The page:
The second amended complaint addresses the false-statement requirement by pointing to the invoices’ certification that “this voucher is correct and proper for payment.” Standard Form 1034. The second amended complaint also identifies the fiscal reports’ certification that “the sum claimed under this contract is proper and due.” 48 C.F.R. § 752.7003. Relators contend that these statements expressly certify compliance with the material terms of the KPI Contract. Specifically, relators argue that “due, ” “correct, ” and “proper” must have different meanings based on standard contract principles. And that a reasonable interpretation of “proper” is “compliance with other material contractual provisions.”

Relators’ proposed interpretation of these certifications—and particularly the word “proper”— is too broad. In context, these certifications relate to the propriety of the fiscal data and reports submitted to the government. They do not certify compliance with all material terms of the contract. The certifications identified by relators stand in contrast to the certification in Lemmon. In that case, the certification expressly stated that “the payments requested were only for work performed in accordance with the . . . terms and conditions of the contract.” Lemmon, 614 F.3d at 1170–71. That certification explicitly referenced the contract and confirmed compliance with its terms and conditions. Here, there is only a vague reference to the amounts requested being “proper.” This general certification does not support an express-certification claim.[2] Accordingly, relators have not alleged a legally false claim based on an express-false-certification theory.

To state a claim based on an implied-false-certification theory, the second amended complaint needs to contain sufficient factual allegations to show that defendant “knowingly submitted legally false requests for payment to the government, that the government paid the requests and that, had the government known of the falsity, it may not have paid.” Lemmon, 614 F.3d at 1169. Defendant challenges relators’ allegations for the last requirement. Defendant argues that complying with Afghan law was not a material requirement of the KPI Contract.[3] But the materiality requirement “does not require a plaintiff to show conclusively that, were it aware of the falsity, the government would not have paid.” Lemmon, 614 F.3d at 1170. Rather “it requires only a showing that the government may not have paid.” Id. (emphasis in original). And the second amended complaint makes this showing.

First, the second amended complaint alleges that the government’s contracting efforts in Afghanistan are “part of the United States’ military and foreign policy effort in Afghanistan, including the counterinsurgency strategy in Afghanistan to create economic growth and goodwill among the people and government of Afghanistan.” (Doc. 48 at 3.) Second, it alleges that the KPI Contract supports the KPI, which “is a critical component of the U.S. government’s Counterinsurgency (COIN) strategy in Southern Afghanistan.” (Id.) Third, relators allege that defendant was being paid, in part, to support the government’s objectives in Afghanistan and to refrain from actions that could undermine the government’s counterinsurgency strategy. (See Id . at 4 (“Actions which could undercut Afghan goodwill were contrary to the purpose of the KPI Contract.”).) Fourth, pursuant to specific portions of the KPI Contract, defendant expressly agreed and was obligated to comply with Afghan law while working in Afghanistan. (Id.) Fifth, the second amended complaint alleges that the government “could reduce or suspend progress payments” if defendant failed to comply with any material requirements of the KPI Contract. Based on these allegations, the second amended complaint sufficiently alleges that, had the government been aware that defendant submitted fraudulent study documents to the Afghan government to obtain work permits, it may not have paid the invoices in full.[4]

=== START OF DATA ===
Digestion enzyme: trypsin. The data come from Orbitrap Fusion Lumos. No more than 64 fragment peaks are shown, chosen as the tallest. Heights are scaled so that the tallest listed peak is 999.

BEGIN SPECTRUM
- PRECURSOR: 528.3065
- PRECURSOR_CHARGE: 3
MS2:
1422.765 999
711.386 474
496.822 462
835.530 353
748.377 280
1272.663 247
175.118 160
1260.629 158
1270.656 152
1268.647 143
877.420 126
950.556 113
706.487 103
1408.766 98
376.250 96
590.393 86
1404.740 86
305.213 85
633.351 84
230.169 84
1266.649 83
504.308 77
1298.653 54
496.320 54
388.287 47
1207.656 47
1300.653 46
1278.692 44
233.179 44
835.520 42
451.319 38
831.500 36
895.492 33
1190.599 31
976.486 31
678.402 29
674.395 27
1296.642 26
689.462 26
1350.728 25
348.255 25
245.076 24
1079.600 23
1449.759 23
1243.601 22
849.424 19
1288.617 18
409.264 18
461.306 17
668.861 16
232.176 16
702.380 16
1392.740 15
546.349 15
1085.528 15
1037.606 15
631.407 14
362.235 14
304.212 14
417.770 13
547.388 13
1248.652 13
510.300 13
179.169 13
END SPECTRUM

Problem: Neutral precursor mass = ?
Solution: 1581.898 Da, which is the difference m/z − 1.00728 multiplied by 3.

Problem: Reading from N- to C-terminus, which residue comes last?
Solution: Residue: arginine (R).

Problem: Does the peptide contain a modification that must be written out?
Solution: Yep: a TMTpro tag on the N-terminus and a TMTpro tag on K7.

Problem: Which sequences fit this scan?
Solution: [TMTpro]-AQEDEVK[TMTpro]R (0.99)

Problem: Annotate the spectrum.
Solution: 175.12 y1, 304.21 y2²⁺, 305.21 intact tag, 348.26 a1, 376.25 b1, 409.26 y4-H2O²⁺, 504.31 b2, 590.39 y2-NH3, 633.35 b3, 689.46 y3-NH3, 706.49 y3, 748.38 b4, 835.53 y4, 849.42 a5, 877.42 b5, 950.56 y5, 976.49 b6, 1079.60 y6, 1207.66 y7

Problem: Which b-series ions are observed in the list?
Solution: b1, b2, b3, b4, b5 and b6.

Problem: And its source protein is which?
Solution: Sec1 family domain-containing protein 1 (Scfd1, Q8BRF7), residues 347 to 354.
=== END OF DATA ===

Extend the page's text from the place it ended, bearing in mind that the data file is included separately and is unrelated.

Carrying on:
B. Relators alleged fraud with sufficient particularity

Relators allege, on information and belief, that defendant submitted the forged educational documents to the Afghan government. Defendant argues that this allegation does not satisfy Federal Rule of Civil Procedure 9(b). But fraud allegations may be alleged on information and belief when the facts in questions are peculiarly within the defendant’s knowledge and the complaint sets forth the factual basis for the plaintiff’s belief. Scheidt v. Klein, 956 F.2d 963, 967 (10th Cir. 1992).

The second amended complaint alleges that, on information and belief, defendant submitted the forged educational documents to the Afghan government to obtain work visas and permits. (Doc. 48 at 10). It then provides the basis for this belief: (1) the Afghan government requires original education documents as a condition to issuing work permits, (2) defendant created forged educational documents, and (3) the Afghan government issued work permits. (Id. at 10–11.) The second amended complaint explains that relators’ belief is reasonable because: (1) forged study documents are not the types of documents that would be created without a purpose, and (2) creating forged documents would address the delay issue that defendant was experiencing in securing work visas and permits. Finally, the second amended complaint alleges that details concerning the submission of these documents to the Afghan government are peculiarly within defendant’s knowledge. These allegations satisfy Rule 9(b).

IT IS THEREFORE ORDERED that Black & Veatch Special Project Corp.’s Motion To Dismiss (Doc. 49) is granted in part. Relators’ express false certification claim is dismissed. The remainder of defendant’s motion is denied.